Continued stagnation in July.
Wisconsin’s Department of Workforce Development (DWD) released today figures for July employment (release here).
Figure 1: Log private nonfarm payroll employment in United States (black), and in Wisconsin (red), both seasonally adjusted, and normalized to 2011M01=0. Source: BLS for US, and DWD for Wisconsin, and author’s calculations.
Figure 2: Log nonfarm payroll employment in United States (black), and in Wisconsin (red), both seasonally adjusted, and normalized to 2011M01=0. Source: BLS for US, and DWD for Wisconsin, and author’s calculations.
There were downward revisions to both series, pushing down the already pathetic June growth rates.
(Note that the more volatile estimates derived from the household survey indicate a loss of 1.4 thousand jobs in July, on a seasonally adjusted basis.)
Since January 2011, Wisconsin private nonfarm payroll employment growth has been a cumulative 2.8% lower than that for the United States as a whole, while NFP has been 2.1% lower.
According to these figures, private employment is now 105.1 thousand below the trend consistent with his promise to create 250 thousand net new jobs by the end of his first term (reiterated one year ago).
These figures are likely to be revised downward when the Quarterly Census of Employment and Wages (QCEW) numbers are released (see here). Recall, Governor Walker was for the QCEW before he was against the QCEW…(or at least preferring the establishment survey).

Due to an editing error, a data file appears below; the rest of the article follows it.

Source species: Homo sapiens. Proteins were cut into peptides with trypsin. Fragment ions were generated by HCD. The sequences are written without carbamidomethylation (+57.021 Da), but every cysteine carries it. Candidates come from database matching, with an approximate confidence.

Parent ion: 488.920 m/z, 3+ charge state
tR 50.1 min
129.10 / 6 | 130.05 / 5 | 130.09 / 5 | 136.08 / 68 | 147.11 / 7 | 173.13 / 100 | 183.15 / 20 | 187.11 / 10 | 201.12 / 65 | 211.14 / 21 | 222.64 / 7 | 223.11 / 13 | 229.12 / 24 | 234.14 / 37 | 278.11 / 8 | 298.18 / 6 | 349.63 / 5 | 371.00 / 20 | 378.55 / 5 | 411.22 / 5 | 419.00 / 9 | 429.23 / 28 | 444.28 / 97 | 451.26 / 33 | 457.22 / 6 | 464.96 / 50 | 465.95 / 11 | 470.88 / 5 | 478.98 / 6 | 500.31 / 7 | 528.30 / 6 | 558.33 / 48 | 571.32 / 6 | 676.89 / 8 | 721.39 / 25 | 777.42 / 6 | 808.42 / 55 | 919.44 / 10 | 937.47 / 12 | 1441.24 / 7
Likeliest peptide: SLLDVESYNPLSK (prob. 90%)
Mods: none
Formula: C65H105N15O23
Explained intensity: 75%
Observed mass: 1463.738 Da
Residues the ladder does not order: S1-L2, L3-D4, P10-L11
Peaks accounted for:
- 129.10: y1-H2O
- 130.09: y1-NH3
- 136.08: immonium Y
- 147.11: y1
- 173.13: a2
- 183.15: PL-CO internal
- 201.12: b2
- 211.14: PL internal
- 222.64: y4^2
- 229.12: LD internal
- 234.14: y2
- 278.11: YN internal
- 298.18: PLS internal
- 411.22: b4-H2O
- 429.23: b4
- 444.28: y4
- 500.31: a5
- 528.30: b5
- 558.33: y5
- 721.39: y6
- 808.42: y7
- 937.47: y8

Figure 3: Private nonfarm payroll employment in Wisconsin (red), linear trend consistent with 250,000 net new jobs by 2015M01 (dark gray), and employment forecast from Wisconsin Economic Outlook (March 2014), quadratic interpolation. Source: DWD, Wisconsin Economic Outlook, and author’s calculations.
In order to hit the target by January 2015, the Wisconsin economy will need to generate 22.6 thousand net new jobs in each of every month until January. Mean job creation over Governor Walker’s term thus far has been 2.7 thousand per month. This suggests that it is unlikely that the goal will be achieved.
Data on Kansas, which has experienced stagnant employment in recent months , has not yet been released. I will update as soon as they are available. For depiction of June data for CA, MN, KS, relative to WI, see .
Update, 11:30AM 8/15: The Wisconsin GOP has their take on the employment situation: “Wisconsin is Back On, More Jobs Created Under Scott Walker”.